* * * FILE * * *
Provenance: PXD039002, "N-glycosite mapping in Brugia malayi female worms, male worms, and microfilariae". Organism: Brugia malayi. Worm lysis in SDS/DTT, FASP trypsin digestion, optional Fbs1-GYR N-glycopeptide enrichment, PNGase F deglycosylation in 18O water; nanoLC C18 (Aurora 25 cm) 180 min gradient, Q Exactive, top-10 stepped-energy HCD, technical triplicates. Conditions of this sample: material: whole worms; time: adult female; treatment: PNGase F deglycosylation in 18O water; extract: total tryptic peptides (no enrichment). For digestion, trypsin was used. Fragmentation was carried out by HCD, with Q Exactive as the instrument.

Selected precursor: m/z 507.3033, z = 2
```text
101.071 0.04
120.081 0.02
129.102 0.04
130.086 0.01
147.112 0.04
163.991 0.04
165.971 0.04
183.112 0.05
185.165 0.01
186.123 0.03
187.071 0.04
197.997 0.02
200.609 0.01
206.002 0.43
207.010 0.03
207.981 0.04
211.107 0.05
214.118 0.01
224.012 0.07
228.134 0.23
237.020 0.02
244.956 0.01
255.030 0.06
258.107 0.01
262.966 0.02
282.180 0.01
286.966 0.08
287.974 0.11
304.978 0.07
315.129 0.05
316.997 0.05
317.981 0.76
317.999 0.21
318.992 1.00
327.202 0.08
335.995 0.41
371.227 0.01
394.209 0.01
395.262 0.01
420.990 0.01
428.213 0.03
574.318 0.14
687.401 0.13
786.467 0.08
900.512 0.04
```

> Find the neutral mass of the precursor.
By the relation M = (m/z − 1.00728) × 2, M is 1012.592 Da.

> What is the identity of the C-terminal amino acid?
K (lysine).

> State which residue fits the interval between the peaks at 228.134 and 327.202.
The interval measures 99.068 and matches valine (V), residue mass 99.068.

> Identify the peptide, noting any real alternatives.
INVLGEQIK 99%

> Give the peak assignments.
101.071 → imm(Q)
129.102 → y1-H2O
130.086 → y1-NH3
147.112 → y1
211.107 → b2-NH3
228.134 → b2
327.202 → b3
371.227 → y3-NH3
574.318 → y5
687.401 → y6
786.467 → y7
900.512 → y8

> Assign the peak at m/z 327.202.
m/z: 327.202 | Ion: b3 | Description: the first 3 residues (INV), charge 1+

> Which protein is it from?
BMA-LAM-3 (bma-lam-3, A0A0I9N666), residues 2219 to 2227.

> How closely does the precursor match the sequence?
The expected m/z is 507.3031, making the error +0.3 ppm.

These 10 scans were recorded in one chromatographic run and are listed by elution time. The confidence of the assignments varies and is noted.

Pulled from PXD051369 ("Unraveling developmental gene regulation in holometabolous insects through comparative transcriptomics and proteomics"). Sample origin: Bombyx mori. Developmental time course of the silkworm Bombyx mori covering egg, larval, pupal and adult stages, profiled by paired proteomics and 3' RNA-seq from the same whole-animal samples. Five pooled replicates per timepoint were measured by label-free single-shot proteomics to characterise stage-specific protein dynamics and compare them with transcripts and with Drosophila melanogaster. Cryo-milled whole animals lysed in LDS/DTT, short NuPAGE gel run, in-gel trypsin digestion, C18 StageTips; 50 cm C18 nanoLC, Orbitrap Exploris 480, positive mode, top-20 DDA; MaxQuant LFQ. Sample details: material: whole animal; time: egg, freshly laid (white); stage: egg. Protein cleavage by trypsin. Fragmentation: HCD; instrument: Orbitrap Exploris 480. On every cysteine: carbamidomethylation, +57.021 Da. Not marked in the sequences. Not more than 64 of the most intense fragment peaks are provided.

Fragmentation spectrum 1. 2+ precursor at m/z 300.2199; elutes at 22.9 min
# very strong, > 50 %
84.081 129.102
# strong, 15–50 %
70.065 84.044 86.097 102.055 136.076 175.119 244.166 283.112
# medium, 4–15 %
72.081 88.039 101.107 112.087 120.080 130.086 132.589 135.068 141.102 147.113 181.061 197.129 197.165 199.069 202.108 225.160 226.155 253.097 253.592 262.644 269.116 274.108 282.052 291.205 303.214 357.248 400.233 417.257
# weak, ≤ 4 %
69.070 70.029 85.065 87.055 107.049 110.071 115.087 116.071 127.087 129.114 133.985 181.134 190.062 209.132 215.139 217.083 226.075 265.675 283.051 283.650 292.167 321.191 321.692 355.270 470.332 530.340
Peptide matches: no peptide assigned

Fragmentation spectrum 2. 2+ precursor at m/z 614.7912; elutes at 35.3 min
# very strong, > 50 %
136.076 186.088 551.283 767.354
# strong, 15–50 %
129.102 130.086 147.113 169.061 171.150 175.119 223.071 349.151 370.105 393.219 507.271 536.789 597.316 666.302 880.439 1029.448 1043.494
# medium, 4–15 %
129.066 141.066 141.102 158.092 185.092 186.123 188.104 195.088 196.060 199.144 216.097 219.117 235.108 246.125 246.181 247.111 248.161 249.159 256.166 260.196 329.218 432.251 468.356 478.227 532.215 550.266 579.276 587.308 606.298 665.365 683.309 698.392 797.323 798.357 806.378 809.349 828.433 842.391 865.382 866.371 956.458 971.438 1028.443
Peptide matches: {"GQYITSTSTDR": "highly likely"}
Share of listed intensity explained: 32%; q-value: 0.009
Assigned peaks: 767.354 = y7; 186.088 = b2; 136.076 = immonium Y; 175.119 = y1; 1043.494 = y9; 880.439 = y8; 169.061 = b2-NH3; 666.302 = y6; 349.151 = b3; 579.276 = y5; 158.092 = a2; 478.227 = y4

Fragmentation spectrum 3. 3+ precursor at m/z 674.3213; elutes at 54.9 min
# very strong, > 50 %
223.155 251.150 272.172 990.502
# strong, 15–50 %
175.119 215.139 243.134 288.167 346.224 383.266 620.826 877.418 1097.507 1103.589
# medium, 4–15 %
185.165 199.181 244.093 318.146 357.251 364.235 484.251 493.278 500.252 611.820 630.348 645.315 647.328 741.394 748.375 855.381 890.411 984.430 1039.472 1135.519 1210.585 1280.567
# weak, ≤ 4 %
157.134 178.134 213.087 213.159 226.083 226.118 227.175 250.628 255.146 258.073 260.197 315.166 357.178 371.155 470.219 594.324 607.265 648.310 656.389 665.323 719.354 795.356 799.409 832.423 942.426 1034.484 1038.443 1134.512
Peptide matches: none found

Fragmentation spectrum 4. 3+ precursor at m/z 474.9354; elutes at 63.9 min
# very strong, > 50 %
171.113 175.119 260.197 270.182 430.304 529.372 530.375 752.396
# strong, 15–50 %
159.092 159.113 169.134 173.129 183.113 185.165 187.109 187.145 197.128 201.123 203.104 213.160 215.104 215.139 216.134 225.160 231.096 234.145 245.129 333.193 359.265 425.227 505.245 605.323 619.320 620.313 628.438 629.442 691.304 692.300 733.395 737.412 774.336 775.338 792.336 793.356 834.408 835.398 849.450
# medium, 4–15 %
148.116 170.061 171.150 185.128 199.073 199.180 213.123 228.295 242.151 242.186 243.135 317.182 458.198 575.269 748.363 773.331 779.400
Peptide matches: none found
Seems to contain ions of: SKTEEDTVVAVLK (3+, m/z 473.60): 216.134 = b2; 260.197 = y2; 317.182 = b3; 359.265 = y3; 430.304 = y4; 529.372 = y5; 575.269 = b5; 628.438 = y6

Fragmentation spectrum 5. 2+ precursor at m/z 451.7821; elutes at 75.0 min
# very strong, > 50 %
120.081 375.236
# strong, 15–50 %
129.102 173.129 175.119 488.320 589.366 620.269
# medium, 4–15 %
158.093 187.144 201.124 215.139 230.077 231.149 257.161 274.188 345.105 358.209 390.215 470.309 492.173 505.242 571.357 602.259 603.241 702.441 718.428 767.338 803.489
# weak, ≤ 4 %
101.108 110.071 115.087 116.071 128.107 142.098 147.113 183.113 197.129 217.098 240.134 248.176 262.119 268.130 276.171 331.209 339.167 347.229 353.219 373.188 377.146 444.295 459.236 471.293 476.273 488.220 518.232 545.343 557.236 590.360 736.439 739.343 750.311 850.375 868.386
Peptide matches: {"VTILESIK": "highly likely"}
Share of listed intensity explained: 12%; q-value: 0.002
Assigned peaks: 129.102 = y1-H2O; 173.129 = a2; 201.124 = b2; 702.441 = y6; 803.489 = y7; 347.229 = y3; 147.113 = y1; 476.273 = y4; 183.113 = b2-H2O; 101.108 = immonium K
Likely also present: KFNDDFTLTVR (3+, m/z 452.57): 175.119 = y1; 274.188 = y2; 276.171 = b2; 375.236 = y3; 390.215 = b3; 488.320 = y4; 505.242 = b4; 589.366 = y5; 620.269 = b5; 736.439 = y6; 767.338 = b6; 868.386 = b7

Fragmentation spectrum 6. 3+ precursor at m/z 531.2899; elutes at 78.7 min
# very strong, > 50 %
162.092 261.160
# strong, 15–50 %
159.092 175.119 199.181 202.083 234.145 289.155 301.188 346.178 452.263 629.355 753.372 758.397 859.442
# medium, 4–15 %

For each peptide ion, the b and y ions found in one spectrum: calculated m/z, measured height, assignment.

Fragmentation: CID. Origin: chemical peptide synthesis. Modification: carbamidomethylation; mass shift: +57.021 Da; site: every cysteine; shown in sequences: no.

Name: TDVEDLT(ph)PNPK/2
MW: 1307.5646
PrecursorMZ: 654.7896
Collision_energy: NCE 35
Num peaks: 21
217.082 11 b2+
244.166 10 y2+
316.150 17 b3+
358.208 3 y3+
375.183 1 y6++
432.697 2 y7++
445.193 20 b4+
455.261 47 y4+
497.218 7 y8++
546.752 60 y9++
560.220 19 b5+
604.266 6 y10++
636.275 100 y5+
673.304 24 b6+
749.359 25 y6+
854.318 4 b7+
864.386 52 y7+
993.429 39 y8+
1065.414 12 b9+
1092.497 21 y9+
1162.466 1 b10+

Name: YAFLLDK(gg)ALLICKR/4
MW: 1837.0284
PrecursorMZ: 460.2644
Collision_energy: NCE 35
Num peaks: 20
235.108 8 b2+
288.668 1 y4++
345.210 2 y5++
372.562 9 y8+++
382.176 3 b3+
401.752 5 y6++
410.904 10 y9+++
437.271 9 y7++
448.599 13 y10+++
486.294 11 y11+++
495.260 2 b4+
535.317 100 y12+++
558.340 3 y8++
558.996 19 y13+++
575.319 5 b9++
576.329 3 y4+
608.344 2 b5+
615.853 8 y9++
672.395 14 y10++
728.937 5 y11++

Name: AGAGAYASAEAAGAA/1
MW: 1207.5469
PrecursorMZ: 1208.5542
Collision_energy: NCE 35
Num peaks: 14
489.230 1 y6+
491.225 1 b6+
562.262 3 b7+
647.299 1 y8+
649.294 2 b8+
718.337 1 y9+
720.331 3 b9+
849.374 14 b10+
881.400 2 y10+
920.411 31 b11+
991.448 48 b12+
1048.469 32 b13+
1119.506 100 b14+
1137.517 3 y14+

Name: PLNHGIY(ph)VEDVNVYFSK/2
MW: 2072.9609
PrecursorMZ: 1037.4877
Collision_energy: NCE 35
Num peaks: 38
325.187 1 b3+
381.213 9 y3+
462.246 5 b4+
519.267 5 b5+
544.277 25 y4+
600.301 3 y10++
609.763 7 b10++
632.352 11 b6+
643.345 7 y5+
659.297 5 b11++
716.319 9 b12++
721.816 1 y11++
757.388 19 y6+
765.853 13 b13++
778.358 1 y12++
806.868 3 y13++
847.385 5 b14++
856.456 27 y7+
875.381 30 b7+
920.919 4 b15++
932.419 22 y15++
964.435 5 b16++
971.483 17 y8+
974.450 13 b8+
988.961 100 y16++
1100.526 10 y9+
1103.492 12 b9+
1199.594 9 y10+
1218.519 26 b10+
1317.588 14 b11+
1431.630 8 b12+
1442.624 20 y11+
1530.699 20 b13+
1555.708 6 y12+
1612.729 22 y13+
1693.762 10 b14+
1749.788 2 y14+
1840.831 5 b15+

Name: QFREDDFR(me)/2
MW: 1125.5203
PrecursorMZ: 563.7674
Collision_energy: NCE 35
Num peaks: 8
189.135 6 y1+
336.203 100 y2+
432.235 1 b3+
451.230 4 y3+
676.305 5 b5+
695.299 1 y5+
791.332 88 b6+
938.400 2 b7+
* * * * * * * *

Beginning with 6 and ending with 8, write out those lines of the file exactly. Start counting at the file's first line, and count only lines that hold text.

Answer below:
129.102 0.04
130.086 0.01
147.112 0.04